Sewell calls for Ivey to expand Medicaid in light of pandemic
Just before Alabama Gov. Kay issued a statewide “stay at home” order Friday afternoon, U.S. Rep. Terri Sewell, D-AL, called on the governor to expand Medicaid in the state in light of the growing COVID-19 pandemic.
With mandatory closures resulting from “shelter in place” orders across the state, as well as a myriad of lesser restrictions, the Alabama Department of Labor (ADOL) recently reported that nearly 94,000 Alabamians have filed for unemployment benefits over the last three weeks as businesses are forced to lay-off or furlough workers, whose employer-based health coverage is then thrown into jeopardy.
“Ultimately, the crisis before us is a matter of public health,” Sewell said. “Fighting and beating this virus depends on Alabamians’ ability to receive the testing and care they need. Uninsured Alabamians – many of whom have lost their jobs and health coverage as a result of the COVID-19 crisis – should not be forced to choose between getting tested, treated and seeking care to protect themselves, their families and our communities from further spread of the virus and being faced with hundreds of dollars of medical bills.”
The Kaiser Family Foundation, a nonprofit focused on national health issues and policy, projects that the cost of inpatient admissions for the current coronavirus could exceed $20,000, which Sewell called “an extraordinary financial constraint that could prevent Alabamians from seeking testing or treatment, potentially furthering the spread of the virus.”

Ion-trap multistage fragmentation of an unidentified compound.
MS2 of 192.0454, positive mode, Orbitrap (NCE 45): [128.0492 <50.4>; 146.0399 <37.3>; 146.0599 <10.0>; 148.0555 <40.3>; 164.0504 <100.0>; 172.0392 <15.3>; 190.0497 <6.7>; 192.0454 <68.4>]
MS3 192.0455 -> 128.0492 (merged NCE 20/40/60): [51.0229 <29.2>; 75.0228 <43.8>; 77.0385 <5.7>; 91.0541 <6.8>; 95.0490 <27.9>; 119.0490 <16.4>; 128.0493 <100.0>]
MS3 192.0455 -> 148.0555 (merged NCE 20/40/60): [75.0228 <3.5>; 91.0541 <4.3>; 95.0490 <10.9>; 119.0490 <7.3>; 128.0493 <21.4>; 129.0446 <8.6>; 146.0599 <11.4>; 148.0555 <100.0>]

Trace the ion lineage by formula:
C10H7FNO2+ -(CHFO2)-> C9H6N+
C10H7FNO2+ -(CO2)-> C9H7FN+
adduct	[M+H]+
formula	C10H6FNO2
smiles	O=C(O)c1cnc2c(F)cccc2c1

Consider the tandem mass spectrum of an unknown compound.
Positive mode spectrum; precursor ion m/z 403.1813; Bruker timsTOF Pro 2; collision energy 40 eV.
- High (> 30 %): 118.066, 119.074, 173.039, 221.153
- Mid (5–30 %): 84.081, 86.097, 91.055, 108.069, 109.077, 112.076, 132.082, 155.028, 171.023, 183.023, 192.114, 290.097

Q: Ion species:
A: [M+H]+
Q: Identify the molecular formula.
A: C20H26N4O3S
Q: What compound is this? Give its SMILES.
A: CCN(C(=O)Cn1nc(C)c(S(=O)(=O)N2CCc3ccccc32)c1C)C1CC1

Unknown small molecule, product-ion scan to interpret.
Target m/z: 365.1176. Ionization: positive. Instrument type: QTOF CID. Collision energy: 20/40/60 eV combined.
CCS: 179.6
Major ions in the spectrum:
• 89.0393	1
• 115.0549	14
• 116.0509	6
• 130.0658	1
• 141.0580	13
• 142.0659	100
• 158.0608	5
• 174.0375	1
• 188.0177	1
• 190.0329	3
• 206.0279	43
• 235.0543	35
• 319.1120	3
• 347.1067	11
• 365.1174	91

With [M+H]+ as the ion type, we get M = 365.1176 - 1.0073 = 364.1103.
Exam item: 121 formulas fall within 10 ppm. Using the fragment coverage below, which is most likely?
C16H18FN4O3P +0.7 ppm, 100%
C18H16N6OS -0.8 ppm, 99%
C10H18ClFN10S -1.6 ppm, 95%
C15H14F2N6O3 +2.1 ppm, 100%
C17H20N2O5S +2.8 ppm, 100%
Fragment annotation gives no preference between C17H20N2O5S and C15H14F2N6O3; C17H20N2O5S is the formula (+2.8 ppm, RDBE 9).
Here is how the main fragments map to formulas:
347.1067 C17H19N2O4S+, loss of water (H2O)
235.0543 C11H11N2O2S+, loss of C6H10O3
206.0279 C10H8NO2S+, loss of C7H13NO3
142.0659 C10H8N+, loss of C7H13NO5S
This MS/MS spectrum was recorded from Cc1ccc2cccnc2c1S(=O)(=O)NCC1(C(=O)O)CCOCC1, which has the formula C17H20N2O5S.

“With President [Donald] Trump’s refusal to reopen the Obamacare marketplace during these difficult times, it is more important than ever that Governor Ivey and the Alabama State Legislature act swiftly to expand Medicaid,” Sewell said. “Not only would expansion provide affordable healthcare for more than 340,000 Alabamians, it would also serve as an economic boon, adding about $1.7 billion a year to our economy. All Alabamians stand to benefit from Medicaid expansion and, especially, the most vulnerable in our communities.”
Sewell and U.S. Sen. Doug Jones, D-AL, jockeyed to have language included in the recently-passed Coronavirus Aid, Relief and Economic Security (CARES) Act that would have provided holdout states looking to expand Medicaid with the same federal match as early expanders, but that proposal was shot down by Senate Republicans.
Still, Sewell and Jones are working with Democratic leadership to include the provision in future coronavirus relief packages.
According to Sewell’s release, the state has “one of the most bare-bones Medicaid programs in the country,” which excludes adults without children, as well as parents making 18 percent or less of the federal poverty line, less than $3,000 annually for a family of two – expanding Medicaid would open to door for Alabamians making up to $23,336 a year for a household of two, about 138 percent of the poverty line.
According to U.S. Census data, about 32,000 more Alabamians were uninsured in 2018 than in 2017, a number that is likely to rise as “Alabama’s inaction on Medicaid expansion continues during this economic recession,” the statement read.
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